WILLIAMS, THOMAS [1757-1835]
WILLIAMS, THOMAS (1757–1835). Thomas Williams, frontier settler, was born in 1757, probably in North Carolina. He lived in Tennessee as late as 1803, and by 1818 he and his family had migrated into Missouri Territory (present Arkansas). Thomas and his wife, Maria Priscilla Williams, and their six children, including John, Leonard, and Williamqv, crossed the Red River into Texas at Pecan Point about 1819. According to the 1821 Mexican census Thomas and Priscilla were living in Nacogdoches District. Thomas Williams, his four sons, and two sons-in-law served in the 1826 Fredonian Rebellion. Thomas enlisted with the title of colonel in the company raised by Col. Peter Ellis Bean. According to Bean's testimony, Williams accompanied him in his chase of fugitives to the Sabine River. For his services, Thomas received a Mexican land grant dated March 24, 1829, for one league on the Angelina River in what is now Rusk County. He settled his family and cultivated land there; the area became known as Williams Settlement. According to an 1835 census Thomas and his grandson William were living in Williams Settlement. Thomas was listed as a laborer, and the family was of the Catholic faith. Priscilla died on July 7, 1834, and Thomas died on July 3, 1835.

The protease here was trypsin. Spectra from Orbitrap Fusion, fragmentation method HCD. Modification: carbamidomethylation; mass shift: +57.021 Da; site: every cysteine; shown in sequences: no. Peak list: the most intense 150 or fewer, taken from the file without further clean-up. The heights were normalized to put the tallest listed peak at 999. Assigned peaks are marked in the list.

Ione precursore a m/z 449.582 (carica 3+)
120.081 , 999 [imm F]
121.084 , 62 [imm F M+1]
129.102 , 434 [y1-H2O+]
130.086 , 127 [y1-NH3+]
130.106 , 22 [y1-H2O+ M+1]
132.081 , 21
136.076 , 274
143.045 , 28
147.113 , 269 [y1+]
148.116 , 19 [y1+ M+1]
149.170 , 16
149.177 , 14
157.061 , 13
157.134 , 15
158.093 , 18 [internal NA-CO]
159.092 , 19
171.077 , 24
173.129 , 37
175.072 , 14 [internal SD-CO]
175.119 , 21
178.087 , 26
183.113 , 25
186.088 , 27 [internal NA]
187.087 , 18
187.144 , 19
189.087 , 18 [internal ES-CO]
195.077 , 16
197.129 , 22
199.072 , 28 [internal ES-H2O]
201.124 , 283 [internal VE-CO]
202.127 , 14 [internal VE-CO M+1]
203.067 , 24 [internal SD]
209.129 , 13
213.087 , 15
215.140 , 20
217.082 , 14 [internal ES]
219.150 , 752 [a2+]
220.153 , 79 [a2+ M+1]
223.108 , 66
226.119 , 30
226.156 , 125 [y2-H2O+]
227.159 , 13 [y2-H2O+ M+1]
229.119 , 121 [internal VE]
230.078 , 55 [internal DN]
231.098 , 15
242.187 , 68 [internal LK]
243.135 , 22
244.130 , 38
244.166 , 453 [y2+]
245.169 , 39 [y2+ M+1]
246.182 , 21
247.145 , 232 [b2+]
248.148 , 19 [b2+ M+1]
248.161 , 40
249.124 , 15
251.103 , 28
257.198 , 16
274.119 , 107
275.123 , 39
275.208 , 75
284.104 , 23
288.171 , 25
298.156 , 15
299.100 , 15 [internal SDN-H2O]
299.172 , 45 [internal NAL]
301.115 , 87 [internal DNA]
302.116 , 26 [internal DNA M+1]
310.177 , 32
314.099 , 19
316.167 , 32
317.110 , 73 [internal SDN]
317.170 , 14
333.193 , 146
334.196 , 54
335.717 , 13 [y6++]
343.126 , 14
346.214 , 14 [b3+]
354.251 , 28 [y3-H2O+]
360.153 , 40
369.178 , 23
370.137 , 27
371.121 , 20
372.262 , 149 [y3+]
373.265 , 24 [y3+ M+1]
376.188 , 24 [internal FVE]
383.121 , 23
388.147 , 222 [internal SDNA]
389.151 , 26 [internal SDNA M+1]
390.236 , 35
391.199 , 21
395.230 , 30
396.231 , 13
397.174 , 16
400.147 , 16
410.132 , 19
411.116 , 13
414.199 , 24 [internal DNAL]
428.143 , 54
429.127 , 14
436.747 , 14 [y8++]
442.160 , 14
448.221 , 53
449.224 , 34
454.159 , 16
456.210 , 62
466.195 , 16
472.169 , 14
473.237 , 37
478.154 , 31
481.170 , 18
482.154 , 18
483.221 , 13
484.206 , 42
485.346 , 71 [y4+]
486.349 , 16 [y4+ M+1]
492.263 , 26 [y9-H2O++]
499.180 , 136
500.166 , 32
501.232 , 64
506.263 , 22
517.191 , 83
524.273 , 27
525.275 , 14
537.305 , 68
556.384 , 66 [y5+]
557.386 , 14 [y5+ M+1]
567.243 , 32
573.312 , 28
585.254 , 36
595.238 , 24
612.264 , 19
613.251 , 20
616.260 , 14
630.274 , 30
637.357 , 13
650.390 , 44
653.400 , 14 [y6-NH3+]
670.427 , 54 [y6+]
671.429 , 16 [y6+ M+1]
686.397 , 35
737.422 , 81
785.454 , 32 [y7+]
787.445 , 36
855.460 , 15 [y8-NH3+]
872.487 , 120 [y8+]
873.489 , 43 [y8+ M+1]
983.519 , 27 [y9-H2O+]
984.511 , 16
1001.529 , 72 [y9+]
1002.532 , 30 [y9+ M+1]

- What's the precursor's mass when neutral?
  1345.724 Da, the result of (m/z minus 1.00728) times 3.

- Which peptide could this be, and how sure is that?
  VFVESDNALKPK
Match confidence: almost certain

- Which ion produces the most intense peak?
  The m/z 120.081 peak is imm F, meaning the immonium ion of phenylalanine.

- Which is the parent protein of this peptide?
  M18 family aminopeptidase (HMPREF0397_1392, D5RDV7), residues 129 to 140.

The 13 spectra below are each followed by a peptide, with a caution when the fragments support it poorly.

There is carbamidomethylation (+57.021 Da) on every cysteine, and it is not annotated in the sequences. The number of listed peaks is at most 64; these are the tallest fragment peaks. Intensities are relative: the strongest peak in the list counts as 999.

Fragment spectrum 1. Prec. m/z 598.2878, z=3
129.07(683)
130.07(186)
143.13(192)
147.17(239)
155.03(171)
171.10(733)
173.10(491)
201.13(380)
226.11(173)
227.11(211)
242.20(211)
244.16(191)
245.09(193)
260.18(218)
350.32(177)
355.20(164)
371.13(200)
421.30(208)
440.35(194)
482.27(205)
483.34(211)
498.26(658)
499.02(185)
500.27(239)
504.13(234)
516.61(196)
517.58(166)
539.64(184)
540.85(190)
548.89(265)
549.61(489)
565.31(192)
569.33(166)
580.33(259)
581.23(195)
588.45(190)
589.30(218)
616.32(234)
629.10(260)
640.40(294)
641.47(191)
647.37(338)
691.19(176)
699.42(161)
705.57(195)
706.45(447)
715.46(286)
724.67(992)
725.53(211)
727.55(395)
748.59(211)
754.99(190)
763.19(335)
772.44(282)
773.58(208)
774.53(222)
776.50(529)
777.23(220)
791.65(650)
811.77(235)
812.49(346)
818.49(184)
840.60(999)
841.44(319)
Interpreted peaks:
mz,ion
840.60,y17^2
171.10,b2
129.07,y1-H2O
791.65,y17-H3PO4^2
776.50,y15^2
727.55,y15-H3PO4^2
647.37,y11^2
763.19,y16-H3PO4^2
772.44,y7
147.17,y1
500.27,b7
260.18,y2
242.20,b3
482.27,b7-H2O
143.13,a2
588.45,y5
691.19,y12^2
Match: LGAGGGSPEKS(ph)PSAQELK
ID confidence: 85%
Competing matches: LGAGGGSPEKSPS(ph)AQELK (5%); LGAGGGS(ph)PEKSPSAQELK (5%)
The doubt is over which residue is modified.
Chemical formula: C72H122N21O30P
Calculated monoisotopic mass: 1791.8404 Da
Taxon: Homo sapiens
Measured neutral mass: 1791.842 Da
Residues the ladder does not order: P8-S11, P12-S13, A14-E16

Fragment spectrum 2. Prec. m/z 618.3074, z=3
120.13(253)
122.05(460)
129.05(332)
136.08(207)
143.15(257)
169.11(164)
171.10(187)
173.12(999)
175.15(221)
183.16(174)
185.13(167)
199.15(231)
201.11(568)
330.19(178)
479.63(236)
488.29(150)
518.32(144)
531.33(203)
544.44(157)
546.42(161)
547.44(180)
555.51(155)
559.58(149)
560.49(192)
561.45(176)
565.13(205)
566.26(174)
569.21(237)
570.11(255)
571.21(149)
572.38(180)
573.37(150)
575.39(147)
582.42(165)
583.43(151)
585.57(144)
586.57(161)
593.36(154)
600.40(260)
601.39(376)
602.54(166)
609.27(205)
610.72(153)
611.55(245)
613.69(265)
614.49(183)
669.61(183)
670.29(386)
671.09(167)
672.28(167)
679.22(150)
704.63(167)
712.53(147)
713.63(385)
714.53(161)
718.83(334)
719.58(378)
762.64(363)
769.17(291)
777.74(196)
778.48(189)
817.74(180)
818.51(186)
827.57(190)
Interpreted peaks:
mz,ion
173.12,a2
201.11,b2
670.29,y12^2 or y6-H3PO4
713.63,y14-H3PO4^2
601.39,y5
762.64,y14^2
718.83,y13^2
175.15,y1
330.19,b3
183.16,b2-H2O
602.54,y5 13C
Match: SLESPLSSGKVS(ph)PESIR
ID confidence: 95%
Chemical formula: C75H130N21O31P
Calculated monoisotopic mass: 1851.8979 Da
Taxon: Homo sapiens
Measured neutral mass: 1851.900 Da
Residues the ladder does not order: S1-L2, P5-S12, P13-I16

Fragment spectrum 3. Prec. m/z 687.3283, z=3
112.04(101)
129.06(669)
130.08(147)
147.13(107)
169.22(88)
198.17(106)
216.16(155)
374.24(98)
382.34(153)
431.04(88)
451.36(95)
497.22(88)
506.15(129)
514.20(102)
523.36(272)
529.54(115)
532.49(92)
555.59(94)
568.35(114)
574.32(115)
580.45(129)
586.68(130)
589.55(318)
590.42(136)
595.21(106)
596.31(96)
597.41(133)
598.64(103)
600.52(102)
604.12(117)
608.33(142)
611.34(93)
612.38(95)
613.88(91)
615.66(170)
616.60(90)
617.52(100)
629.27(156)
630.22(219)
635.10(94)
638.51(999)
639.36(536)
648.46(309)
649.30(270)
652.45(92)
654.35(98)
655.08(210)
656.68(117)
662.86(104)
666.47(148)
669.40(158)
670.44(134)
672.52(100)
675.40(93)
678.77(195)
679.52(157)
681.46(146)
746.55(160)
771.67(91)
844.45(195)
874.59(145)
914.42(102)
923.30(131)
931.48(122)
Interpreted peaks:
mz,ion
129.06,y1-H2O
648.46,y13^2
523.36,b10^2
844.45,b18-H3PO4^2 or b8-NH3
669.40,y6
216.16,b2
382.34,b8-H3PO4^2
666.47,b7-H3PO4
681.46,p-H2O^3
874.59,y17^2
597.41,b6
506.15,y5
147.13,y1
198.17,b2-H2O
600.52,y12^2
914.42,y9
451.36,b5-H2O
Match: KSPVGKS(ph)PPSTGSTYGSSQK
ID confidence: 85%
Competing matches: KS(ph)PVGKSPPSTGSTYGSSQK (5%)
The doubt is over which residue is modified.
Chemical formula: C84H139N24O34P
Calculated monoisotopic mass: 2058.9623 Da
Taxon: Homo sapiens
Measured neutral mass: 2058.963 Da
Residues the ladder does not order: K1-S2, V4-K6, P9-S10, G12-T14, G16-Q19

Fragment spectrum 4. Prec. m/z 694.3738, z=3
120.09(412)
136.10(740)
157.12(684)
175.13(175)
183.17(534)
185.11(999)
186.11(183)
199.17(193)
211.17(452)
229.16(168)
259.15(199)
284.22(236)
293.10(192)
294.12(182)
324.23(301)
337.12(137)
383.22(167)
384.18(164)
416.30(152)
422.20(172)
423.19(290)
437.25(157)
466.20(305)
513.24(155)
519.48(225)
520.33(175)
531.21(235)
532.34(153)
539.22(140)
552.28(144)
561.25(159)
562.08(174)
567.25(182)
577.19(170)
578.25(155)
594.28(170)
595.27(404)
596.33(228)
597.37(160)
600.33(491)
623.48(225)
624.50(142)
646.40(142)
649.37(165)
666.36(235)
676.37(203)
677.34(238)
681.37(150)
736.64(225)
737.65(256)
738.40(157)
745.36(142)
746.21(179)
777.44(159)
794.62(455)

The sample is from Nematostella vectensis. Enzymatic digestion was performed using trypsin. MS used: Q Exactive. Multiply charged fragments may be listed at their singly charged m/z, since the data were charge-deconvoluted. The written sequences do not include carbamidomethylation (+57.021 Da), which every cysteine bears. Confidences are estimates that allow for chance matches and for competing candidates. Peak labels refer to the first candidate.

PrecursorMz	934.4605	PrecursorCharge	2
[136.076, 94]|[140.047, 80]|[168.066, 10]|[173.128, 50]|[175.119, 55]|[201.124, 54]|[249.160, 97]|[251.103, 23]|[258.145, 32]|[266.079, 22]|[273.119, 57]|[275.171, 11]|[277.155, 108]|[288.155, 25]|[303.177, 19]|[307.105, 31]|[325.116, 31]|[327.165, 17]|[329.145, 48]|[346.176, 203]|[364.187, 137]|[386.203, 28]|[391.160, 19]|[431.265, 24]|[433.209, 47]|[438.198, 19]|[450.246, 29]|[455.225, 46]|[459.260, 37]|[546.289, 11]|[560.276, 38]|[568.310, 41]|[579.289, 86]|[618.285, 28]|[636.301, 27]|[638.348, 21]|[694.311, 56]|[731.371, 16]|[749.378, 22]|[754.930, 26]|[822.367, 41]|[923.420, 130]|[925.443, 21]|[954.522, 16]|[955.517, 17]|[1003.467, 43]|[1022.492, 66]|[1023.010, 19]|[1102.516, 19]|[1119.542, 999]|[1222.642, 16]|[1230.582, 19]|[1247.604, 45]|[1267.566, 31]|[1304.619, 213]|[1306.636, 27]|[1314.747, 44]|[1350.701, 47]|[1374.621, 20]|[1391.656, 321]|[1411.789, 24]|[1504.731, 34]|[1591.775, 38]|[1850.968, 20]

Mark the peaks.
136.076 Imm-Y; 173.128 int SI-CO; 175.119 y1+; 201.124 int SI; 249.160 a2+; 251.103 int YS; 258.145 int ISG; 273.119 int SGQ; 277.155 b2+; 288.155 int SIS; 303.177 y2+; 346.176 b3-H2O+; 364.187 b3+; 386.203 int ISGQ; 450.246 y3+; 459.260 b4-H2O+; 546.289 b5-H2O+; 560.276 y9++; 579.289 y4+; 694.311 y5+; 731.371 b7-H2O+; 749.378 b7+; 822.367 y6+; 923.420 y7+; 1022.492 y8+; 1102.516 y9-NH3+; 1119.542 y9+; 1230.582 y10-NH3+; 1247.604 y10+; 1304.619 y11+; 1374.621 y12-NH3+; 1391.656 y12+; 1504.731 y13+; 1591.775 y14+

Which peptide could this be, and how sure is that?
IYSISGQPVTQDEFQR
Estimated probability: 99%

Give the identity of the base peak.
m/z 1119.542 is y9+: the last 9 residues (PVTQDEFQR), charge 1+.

Robert Bruce Blake Research Collection, Steen Library, Stephen F. Austin State University; Dolph Briscoe Center for American History, University of Texas at Austin; Texas State Archives, Austin; Houston Public Library, Houston. Garland Roscoe Farmer, The Realm of Rusk County (Henderson, Texas: Henderson Times, 1951). Dorman H. Winfrey, A History of Rusk County (Waco: Texian, 1961).
The following, adapted from the Chicago Manual of Style, 15th edition, is the preferred citation for this article.Doris Jeane Baldwin Pruett, "WILLIAMS, THOMAS [1757-1835]," Handbook of Texas Online (http://www.tshaonline.org/handbook/online/articles/fwizs), accessed November 26, 2015. Uploaded on June 15, 2010. Published by the Texas State Historical Association.
Get Texas history everyday,
with day by day
Each day's email tells a little bit more of the story of Texas and links to our collection of more than 27,000 articles